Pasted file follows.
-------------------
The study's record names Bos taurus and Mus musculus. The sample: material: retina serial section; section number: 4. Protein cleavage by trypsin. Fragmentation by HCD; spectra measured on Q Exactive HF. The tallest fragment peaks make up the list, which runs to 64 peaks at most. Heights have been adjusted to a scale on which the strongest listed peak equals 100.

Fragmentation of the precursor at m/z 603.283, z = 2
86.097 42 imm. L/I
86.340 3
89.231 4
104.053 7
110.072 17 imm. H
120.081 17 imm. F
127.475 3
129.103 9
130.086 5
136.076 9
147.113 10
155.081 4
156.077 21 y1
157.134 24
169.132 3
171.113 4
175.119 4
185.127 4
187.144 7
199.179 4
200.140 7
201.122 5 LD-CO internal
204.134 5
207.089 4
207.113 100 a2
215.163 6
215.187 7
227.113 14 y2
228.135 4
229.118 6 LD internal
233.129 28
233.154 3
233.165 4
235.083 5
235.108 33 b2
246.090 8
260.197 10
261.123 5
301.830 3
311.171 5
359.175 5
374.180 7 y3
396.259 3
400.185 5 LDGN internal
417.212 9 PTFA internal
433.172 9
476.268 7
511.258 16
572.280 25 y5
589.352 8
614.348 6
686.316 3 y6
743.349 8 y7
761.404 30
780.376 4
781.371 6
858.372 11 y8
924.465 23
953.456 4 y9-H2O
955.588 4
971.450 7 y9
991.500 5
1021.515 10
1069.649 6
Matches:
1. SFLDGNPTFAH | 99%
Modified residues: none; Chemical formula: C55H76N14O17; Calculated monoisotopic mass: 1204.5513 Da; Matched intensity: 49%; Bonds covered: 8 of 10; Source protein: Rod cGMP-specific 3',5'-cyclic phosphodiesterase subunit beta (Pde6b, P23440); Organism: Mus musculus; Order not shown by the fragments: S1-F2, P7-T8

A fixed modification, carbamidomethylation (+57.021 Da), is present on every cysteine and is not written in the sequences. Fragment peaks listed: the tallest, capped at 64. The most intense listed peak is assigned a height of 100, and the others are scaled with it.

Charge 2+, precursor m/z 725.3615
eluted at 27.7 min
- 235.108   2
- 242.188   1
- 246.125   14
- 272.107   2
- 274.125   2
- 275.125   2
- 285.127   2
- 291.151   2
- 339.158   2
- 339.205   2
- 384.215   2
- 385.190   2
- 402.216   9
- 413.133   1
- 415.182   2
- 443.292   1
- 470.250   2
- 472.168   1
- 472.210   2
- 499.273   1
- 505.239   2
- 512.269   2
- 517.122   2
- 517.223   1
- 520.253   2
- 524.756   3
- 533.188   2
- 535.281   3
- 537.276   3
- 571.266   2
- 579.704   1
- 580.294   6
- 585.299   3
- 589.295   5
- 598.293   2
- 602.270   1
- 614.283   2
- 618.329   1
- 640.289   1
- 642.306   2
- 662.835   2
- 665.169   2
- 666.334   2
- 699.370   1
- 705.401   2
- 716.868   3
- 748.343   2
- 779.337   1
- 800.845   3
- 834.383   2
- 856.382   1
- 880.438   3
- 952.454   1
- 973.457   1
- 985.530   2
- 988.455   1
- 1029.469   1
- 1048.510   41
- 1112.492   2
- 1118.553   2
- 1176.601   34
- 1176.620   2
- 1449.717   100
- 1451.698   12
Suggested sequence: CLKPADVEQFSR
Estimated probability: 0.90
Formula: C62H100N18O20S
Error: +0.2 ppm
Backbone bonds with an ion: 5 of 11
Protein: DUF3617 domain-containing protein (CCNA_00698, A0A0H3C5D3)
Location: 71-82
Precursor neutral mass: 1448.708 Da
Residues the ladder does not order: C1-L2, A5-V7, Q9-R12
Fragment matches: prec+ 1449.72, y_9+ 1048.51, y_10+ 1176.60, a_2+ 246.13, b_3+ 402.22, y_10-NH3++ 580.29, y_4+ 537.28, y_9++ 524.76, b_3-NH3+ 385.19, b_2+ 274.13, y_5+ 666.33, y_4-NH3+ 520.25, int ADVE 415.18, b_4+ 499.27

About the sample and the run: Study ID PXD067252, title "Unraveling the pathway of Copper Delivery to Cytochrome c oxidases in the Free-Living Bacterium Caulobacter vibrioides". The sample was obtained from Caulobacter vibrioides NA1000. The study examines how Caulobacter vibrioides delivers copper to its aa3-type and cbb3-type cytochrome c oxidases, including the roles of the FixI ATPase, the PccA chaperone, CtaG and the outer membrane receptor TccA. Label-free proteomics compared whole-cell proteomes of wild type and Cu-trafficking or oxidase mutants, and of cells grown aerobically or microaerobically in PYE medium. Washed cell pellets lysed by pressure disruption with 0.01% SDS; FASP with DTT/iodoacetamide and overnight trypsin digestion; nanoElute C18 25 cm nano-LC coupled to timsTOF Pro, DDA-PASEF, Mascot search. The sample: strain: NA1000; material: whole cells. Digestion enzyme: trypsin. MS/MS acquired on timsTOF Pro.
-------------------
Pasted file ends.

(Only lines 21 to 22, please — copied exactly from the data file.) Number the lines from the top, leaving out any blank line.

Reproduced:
187.144 7
199.179 4